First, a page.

From the outset, one finds in this document a commitment to manage the problem posed by refugees and migrants through two separate processes. In other words, while recognizing that ‘migrants and refugees may face many common challenges and similar vulnerabilities’ and ‘are entitled to the same universal human rights’, they ‘are distinct groups governed by separate legal frameworks’, and ‘only refugees are entitled to the specific international protection’ (GCM 2018, 2). The exercise of this labelling power creates a need for the to-be-migrant/refugee to conform to these two framed-elsewhere categories of being as if they were real, already-there forms of subjectivity. In turn, this classification of types of mobility is employed as a form of intervention for either humanitarian or security purposes, or indeed both at once, and so must be understood within ‘the proliferation of dematerialized spatial and moral borders’ (Mai 2014, 175).

Such a rigid distinction forecloses the ambivalence and ambiguity, and more generally the epistemic crisis, around the very labels by which various forms of mobility are presumed to be knowable as governmental contrivances (De Genova 2017a, 8). Consequently, such nuances as the ‘migrant-ization of refugees’ (Garelli and Tazzioli 2017, 170), the structural violence that might constitute the root cause for displacement for ‘mere economic migrants’ (De Genova 2017a, 9), and more generally the ways in which these categories are lived-in, claimed and/or resisted are left unframable.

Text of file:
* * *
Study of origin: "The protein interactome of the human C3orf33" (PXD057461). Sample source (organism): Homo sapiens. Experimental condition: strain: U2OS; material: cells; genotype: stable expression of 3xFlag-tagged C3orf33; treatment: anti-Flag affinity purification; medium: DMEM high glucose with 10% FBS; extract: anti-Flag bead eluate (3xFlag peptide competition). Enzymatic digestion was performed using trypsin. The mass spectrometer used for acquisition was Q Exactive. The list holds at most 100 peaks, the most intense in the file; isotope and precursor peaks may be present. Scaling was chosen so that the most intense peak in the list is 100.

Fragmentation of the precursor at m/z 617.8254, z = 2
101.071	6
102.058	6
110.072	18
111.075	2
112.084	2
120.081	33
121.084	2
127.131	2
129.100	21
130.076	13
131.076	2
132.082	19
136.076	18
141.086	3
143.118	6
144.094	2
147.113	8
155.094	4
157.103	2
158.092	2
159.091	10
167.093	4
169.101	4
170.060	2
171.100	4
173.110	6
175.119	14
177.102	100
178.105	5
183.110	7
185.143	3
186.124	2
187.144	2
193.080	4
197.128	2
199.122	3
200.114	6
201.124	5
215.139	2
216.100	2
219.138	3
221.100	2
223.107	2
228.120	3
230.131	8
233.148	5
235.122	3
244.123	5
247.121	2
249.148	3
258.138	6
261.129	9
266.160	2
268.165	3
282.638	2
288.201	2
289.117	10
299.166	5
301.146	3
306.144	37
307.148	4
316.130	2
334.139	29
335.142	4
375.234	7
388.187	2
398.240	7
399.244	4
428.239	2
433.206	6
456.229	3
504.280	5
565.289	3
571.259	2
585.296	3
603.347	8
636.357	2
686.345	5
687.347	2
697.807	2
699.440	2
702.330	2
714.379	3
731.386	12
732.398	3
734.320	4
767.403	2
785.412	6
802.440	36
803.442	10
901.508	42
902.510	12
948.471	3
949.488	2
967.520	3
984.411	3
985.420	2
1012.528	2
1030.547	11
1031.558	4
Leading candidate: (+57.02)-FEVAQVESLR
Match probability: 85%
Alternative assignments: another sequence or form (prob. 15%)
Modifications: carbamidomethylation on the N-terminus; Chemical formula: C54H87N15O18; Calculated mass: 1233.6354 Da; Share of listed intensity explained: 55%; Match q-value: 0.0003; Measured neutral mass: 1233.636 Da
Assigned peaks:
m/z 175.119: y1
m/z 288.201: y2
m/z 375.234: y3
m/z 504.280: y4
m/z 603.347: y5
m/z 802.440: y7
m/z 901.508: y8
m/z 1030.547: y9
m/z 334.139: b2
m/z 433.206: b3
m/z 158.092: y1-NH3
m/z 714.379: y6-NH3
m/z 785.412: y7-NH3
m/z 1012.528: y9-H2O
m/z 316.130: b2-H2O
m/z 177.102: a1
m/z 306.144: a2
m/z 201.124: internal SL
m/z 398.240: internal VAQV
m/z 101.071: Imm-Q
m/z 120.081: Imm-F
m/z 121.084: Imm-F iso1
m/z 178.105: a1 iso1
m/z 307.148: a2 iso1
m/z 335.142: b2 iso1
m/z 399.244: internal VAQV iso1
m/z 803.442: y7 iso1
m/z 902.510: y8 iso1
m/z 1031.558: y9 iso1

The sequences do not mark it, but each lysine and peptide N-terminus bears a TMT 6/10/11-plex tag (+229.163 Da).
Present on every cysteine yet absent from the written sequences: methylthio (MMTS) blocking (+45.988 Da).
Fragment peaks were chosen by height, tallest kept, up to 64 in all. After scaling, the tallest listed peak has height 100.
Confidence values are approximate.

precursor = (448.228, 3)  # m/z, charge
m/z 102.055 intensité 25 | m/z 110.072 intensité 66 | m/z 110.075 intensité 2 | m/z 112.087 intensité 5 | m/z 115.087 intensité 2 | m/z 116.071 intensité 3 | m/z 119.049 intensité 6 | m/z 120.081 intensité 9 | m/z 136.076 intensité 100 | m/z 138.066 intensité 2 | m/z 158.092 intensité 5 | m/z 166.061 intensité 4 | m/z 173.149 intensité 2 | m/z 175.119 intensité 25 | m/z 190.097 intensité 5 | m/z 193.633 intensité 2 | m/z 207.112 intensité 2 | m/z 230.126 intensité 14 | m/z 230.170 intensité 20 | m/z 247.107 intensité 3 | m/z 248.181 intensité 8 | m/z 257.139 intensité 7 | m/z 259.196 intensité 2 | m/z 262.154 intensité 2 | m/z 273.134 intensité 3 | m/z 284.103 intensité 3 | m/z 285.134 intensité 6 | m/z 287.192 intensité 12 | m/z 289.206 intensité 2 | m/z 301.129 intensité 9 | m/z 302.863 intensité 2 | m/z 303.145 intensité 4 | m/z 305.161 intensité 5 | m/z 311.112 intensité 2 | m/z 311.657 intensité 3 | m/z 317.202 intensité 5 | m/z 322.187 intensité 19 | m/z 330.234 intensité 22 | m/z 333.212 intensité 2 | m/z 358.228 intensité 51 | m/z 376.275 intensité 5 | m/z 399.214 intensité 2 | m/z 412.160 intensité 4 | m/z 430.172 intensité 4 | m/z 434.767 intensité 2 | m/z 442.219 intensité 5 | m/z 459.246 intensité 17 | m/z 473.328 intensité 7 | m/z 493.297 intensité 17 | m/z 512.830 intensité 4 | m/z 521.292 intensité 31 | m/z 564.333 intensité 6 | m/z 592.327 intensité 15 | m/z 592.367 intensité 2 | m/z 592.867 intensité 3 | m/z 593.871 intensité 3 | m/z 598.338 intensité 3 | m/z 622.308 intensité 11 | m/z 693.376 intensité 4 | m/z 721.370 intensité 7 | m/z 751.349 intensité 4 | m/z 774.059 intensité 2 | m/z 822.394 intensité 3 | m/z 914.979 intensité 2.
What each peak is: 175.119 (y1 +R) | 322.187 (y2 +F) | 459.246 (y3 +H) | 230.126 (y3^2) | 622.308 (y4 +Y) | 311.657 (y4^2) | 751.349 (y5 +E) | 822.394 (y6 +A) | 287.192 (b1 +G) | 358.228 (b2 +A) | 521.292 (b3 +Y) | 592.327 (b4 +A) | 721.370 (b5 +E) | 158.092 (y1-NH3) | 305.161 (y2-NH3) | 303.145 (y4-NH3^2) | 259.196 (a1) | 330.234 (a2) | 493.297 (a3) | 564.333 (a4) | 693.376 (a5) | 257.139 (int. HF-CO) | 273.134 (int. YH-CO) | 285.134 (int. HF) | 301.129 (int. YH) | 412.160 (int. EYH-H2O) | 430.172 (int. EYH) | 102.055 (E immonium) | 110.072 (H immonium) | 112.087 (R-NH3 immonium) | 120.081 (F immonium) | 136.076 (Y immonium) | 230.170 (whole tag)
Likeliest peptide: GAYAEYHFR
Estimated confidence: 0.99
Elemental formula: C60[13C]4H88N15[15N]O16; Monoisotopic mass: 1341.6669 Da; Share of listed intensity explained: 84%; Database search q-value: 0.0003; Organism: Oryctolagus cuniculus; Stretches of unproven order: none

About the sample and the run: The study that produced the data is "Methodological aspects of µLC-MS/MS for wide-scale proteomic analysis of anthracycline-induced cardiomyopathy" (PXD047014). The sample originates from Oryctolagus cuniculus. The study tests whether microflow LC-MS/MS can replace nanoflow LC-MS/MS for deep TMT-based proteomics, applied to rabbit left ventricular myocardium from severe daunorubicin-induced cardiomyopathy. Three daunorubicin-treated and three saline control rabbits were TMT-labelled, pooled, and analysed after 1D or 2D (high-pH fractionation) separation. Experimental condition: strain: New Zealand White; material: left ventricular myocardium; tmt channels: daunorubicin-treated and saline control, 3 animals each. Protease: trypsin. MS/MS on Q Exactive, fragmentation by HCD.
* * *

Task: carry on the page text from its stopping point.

Differently, and as if the UN were a fully-fledged humanitarian actor, bound by the principles of humanity, neutrality and independence, the GCR (2018, 1–2) defines itself as ‘entirely non-political in nature’. This claim reflects a seeming obliviousness of the politics of labelling, of what this naming does, or allows. Beyond that, this is a claim that does not appear in the GCM, as if you could be political with migrants. What is more, the GCR employs more strongly and widely the vocabulary of vulnerability and protection, accompanied with claims for further and distinct support (GCR 2018, 15). Altogether, these compacts reinforce ‘the migrant’ vis-à-vis ‘the refugee’ as subjects and objects of government through a suggested variety of policy plans allowing for constant monitoring of mobility routes and diaspora communities. In doing that, they work to sort and rank mobilities and claims of protection, which translate into who gets to make what claims and how valid they are (De Genova 2017a, 8).